Normally when a starter converts into a high-strikeout reliever, you’d expect the explanation to be a spike in velocity in the shorter outings. However, that’s not quite the story here, as Midland catcher Collin Theroux attributes at least some of the success to other factors:

“Lowering his arm slot has worked wonders for him,” said Theroux. “I think he’s more deceptive this year. He’s always been a solid strike thrower so adding some deception into his delivery has lead to more swings and misses and weak contact. He’s developed a shorter cutter to compliment his bigger slurve that has been really effective getting in on righties and setting up his other stuff.

“I think with his long limbs (6’5 height) it’s been harder to pick up his new arm slot. I know in spring training I faced him when he first started lowering his slot and I had trouble picking his stuff up.”

The A’s are extremely thin on left-handed relievers, with basically nobody behind the current MLB duo of Ryan Buchter and Wei-Chung Wang, so it will be interesting to see how long they wait before giving Erwin a look in Triple-A.

Honorable mention: Jesus Zambrano. He’s been kicking around the lower levels of the system for a while now, but the 22-year-old might finally be putting things together. He had a solid showing in Single-A Beloit last summer, and then impressed in Stockton to begin this year (1.88 ERA, 28⅔ ip, 31 Ks, 8 BB, 2 HR). That earned him a ticket up to Midland, where he’s held his own through four games (6⅔ ip, 1 ER, 4 Ks, 2 BB).

High-A Stockton: Wandisson Charles

Like Finnegan, he’s known for his velocity. The 6’6 right-hander has been clocked as high as 102 mph, with the question being whether he can learn to control it for strikes. Here’s a profile from pre-2018, by Melissa Lockard of Oakland Clubhouse, which includes mentions of Dodgers All-Star closer Kenley Jansen. Here’s some video from last summer.

Indeed, Charles has put up enormous walk rates alongside his massive strikeout rates. Last year in Single-A Beloit, he walked 17 in 11 innings, nearly one-third of the batters he faced, while striking out 19. This year in Beloit his ratios improved, though they didn’t leave the danger zone with nearly a walk per inning: 22⅓ ip, 37 Ks, 20 BB. Even still, he got the call up to Stockton, and the early returns are promising:

Charles, 2019 A+: 1.23 ERA, 7⅓ ip, 12 Ks, 4 BB, 0 HR, 2 hits

At the very least, nobody really makes any contact against him. But the 22-year-old is one step closer to adding an “effectively” in front of his “wild,” and if he ever gets there then look out.

Honorable mention: Will Gilbert. Mostly including him here because he’s a lefty, but the 25-year-old (2016, 8th round) is putting up decent numbers for Stockton (19 ip, 23 Ks, 9 BB, 2 HR, 3.82 FIP).

Single-A Beloit: Eric Marinez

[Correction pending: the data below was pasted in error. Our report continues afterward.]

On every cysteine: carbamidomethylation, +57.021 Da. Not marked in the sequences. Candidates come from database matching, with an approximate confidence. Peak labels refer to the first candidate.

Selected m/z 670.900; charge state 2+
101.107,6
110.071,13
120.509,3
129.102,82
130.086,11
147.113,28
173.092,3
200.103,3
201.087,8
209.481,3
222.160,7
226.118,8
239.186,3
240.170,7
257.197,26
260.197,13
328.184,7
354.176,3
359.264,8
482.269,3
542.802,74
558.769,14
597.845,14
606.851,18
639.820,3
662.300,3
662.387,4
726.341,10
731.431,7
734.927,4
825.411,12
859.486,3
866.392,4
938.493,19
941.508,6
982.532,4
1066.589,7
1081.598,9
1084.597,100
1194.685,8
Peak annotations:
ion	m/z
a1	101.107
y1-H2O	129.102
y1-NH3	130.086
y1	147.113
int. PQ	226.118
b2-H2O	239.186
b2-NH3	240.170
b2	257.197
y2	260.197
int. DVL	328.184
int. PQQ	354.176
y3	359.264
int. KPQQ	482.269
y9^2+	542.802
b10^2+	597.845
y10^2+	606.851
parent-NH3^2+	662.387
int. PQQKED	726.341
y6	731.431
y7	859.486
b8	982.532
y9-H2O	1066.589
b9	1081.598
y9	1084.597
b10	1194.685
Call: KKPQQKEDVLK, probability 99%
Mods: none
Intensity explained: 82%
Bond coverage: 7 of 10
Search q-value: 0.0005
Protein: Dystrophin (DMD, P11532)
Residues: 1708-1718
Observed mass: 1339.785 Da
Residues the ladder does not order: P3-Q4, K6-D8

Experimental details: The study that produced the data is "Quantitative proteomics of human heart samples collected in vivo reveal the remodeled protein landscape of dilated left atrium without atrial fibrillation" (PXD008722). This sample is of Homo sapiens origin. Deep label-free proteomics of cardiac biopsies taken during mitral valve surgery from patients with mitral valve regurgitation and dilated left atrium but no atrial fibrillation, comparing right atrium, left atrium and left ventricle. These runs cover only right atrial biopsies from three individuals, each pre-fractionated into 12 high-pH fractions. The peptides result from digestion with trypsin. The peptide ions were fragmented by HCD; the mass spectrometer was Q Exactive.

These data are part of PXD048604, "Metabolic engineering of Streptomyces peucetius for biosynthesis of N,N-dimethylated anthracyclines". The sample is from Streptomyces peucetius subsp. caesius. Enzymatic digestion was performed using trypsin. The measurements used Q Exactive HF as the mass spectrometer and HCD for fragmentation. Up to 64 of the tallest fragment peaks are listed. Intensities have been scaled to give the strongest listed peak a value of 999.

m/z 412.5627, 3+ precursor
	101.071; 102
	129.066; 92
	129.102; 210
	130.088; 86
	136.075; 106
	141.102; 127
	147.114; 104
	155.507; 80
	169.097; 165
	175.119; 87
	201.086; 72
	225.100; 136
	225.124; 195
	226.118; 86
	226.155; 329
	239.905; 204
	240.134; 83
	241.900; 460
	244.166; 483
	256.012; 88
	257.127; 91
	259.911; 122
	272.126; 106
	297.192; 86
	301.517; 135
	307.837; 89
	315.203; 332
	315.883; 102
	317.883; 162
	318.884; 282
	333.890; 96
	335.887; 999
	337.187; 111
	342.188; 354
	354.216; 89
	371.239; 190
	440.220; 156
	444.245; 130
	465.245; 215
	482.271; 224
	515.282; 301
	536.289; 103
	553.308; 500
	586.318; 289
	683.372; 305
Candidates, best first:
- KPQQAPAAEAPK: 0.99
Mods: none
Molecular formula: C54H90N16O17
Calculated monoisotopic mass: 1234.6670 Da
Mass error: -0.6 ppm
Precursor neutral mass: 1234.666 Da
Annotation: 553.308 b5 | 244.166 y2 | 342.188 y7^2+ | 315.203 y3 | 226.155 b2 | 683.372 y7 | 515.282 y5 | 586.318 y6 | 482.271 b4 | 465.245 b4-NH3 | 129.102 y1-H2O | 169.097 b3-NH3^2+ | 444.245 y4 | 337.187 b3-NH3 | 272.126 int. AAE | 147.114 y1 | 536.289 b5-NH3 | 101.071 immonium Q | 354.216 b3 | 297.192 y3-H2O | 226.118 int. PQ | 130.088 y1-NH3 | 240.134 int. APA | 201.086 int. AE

This is the most interesting story on an already colorful list. He began his career as an infielder whose best tool was a strong throwing arm, but he wasn’t getting anywhere as a hitter. In 2018 he was slapped with an 80-game PED suspension, and when he returned to action he dabbled in the outfield. Finally, toward the end of last season, the Ports tried putting him on the mound, where he “sat 92-95 mph with a decent slider,” reports broadcaster Zack Bayrouty. Here’s some video from last October via pro scout John Eshleman, including a 96 mph heater, a sinker, a change, and a curve.

Now Marinez is a full-time pitcher, and the early results are promising. He’s serving as Beloit’s closer, and his performance earned him a nod for the Midwest League All-Star Game.

Marinez, 2019 A: 2.73 ERA, 27 ip, 38 Ks, 18 BB, 0 HR, 9-of-10 saves

There are still some walks to clean up, but that’s a wonderful debut line for a 23-year-old in his first foray into professional pitching. Can he be the next Sean Doolittle-esque position player convert, rising up the system quickly once he gets the hang of things?

Honorable mention: Michael Danielak. The right-hander was a 19th-round draft pick in 2017, and he put up huge numbers in Low-A Vermont that summer. He was then slowed by injuries last year, but now he’s back and better than ever in Beloit. He gave up a run this morning to finally push his ERA over 1.00, but his line is still eye-popping (1.25 ERA, 21⅔ ip, 32 Ks, 5 BB, 2 HR, and FIP was 2.29 entering the day). You could argue that he should have led this section and Marinez should have been honorable mention, but I went with Marinez because of the closer status, the All-Star bid, and the fact that I just had way more to say about him. As always with players in Single-A, for both of them the next impressive thing they can do is get promoted to Stockton.

This also seems like the time to mention that Beloit has a reliever named Jaimito Lebron, which is basically LeBron James but in Spanish and in reverse. The 22-year-old right-hander has good numbers, too: 2.11 ERA, 21⅓ ip, 29 Ks, 8 BB, 0 HR, 2.02 FIP.